For a bonus treat…the song played a memorable role in the band’s acoustic album, Five Man Acoustical Jam. Recorded live in Philadelphia, the song acted as a transition to a short “electric” set. The crowd’s sing-a-long speaks volumes about the song’s popularity.

Friday Five: 1988

This weekend is my 25th high school reunion!!  25 years!!

I can’t be there because I’m in Tampa at a conference, a commitment I made before the date was set.  So what better way to celebrate than a selection of tunes from 1988.

5. “Hands to Heaven” (Breathe)
There were a lot of ballads that topped the charts in 1988. This song, by the British group Breathe, was one of them. My sister once walked in on me singing along to it at the top of my lungs. I was not embarrassed.

4. “Parents Just Don’t Understand” (DJ Jazzy Jeff & The Fresh Prince)
We first met Will Smith back in 1988, but we didn’t know it yet.

3. “Talkin’ Bout a Revolution” (Tracy Chapman)
Maybe the best thing musically about 1988 was the self-titled, debut album of Tracy Chapman. It included her hit single “Fast Car“––which remains a favorite song of mine to this day––and this song, the lead-off track on the album. In this video Chapman performs the song at Wembley Stadium as part of the festival concert in June 1988 to commemorate the 70th birthday of Nelson Mandela. Younger audiences should note, Mandela was still imprisoned in 1988, with the support of much of the West.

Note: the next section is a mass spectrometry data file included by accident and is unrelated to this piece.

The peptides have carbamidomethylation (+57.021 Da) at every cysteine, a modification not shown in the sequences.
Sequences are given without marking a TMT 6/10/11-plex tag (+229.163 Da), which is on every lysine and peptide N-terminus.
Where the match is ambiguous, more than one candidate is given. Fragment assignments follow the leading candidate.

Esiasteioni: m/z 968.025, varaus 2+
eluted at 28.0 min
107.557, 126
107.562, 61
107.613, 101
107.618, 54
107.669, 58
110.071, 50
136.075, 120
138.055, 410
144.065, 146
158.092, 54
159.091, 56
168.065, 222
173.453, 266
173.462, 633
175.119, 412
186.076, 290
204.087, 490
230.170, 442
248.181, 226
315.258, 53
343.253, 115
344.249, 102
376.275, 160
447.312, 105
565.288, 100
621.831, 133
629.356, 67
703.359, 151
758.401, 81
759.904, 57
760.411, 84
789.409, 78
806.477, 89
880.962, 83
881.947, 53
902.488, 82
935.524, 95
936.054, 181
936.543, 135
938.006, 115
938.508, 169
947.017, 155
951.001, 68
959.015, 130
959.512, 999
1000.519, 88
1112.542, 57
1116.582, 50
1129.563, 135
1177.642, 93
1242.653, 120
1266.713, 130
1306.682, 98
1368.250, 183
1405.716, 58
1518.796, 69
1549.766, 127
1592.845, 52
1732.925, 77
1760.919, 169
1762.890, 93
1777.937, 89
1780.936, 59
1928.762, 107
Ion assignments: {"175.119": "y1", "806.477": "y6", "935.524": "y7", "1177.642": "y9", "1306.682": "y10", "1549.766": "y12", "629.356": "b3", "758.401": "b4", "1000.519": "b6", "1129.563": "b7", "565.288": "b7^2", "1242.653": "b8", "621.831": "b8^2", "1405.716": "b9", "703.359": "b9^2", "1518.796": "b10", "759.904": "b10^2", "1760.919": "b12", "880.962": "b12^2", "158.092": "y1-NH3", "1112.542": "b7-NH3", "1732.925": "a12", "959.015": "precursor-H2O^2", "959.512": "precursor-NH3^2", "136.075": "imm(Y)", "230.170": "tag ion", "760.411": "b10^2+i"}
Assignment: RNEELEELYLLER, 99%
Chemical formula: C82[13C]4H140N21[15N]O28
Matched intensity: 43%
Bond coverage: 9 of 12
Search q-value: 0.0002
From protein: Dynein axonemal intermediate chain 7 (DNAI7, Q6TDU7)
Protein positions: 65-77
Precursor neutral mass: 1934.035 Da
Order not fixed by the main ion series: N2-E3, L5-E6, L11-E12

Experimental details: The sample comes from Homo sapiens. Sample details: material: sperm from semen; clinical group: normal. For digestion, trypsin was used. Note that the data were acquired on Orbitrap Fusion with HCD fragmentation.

2. “A Little Respect” (Erasure)
I love this song so much. I have sung along with it, laughed with friends while it played, and gotten as sweaty as a person can get while dancing to it. It is one of my top 20 sons of all-time, solely for the the memories and many meanings it has had for me. A classic. Here’s the original video, along with a 2014 live performance that shows it means a lot to others, too.

1. “Push-It” (Salt-N-Pepa)
It’s more than a catchy tune that can be used for commercials in 2015, and make my kids laugh. Put it in context: In 1988, the idea of women rappers was revolutionary. They were trailblazers. And they did it well.

Friday Five: 1984

Rolling Stone once called 1984 “pop’s greatest year” and, in many ways, it was.